Docker

From https://www.docker.com/what-docker:

Docker is the world’s leading software container platform. Developers use Docker to eliminate “works on my machine” problems when collaborating on code with co-workers. Operators use Docker to run and manage apps side-by-side in isolated containers to get better compute density. Enterprises use Docker to build agile software delivery pipelines to ship new features faster, more securely and with confidence for both Linux, Windows Server, and Linux-on-mainframe apps.

Download

Our ISO image includes the Docker engine and all of our Docker images.

Security

To prevent tampering, our Docker images are signed using GPG keys. soup verifies GPG signatures any time Docker images are updated.

Elastic

To maintain a high level of stability, reliability, and support, our Elastic Docker images are based on the Docker images provided by Elastic.co.

Images

After installation, you can see all Docker images with the following command:

sudo docker images

Logs

If a service is not writing its logs to /opt/so/log, then you may need to check the Docker logs for more detail. For example, to check the Docker logs for Kibana:

sudo docker logs so-kibana

Registry

The manager node runs a Docker registry. From https://docs.docker.com/registry/recipes/mirror/:

If you have multiple instances of Docker running in your environment (e.g., multiple physical or virtual machines, all running the Docker daemon), each time one of them requires an image that it doesn’t have it will go out to the internet and fetch it from the public Docker registry. By running a local registry mirror, you can keep most of the redundant image fetch traffic on your local network.

If you see errors relating to so-dockerregistry (Docker Registry), then please take a look at the following discussions to see if your symptoms match and if their solutions may help you:

https://github.com/Security-Onion-Solutions/securityonion/discussions/12078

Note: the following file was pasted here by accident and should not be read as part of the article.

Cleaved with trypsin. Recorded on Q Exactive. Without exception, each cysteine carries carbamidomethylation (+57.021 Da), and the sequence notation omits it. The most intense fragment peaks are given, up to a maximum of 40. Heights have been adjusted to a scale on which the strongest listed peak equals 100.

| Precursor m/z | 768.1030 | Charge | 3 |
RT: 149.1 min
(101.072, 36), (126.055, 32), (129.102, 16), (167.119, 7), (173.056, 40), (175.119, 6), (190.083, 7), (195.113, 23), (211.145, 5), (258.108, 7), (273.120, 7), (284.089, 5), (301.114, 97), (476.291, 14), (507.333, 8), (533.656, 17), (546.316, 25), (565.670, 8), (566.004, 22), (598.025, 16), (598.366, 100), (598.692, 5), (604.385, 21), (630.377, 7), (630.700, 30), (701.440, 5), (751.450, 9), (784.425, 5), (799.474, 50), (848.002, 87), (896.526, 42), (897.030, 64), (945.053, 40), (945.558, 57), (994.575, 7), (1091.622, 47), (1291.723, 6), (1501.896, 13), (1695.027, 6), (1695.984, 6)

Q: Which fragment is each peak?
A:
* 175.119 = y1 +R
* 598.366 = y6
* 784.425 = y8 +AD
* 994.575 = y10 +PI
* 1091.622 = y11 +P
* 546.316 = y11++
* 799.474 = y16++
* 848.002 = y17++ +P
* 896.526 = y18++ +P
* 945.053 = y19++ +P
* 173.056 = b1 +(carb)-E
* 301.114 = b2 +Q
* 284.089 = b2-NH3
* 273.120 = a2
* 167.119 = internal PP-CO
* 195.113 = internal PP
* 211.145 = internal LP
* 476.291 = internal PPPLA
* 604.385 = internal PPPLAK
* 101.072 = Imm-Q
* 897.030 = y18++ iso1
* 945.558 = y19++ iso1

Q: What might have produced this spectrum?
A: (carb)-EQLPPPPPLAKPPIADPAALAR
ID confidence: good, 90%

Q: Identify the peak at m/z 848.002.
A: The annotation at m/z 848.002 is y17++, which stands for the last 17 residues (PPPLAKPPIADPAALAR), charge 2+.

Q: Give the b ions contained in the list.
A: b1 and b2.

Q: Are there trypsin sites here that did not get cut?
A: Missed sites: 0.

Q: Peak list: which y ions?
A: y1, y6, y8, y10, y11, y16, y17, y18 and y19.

https://github.com/Security-Onion-Solutions/securityonion/discussions/12635

Networking and Bridging

By default, Docker configures its network bridge with an IP address of 172.17.0.1. This works fine for networks that aren’t already using the 172.17.0.0/16 range. If you are using this range in your network, then you can change the Docker range during installation.

_images/16_setup_docker_range.png

Containers

Our Docker containers all belong to a common Docker bridge network, called so-elastic-net. Each container is also aliased, so that communication can occur between the different docker containers using said alias. For example, communication to the so-elasticsearch container would occur through an alias of elasticsearch.

You may come across interfaces in ifconfig with the format veth*. These are the external interfaces for each of the Docker containers. These interfaces correspond to internal Docker container interfaces (within the Docker container itself).

To identify which external interface belongs to which container, we can do something like the following:

From the host, type:

sudo docker exec so-elasticsearch cat /sys/class/net/eth0/iflink

This should provide you with a value with which you can grep the host net class ifindex(es):

Example:
grep 25 /sys/class/net/veth*/ifindex | cut -d'/' -f5

You should then receive some output similar to the following:

vethc5ff027

where vethc5ff027 is the external interface of eth0 within the so-elasticsearch container.

VMware Tools

If you have VMware Tools installed and you suspend and then resume, the Docker interfaces will no longer have IP addresses and the Elastic stack will no longer be able to communicate. One workaround is to remove /etc/vmware-tools/scripts/vmware/network to prevent VMware suspend/resume from modifying your network configuration.

More Information

Note

For more information about Docker, please see https://www.docker.com/what-docker.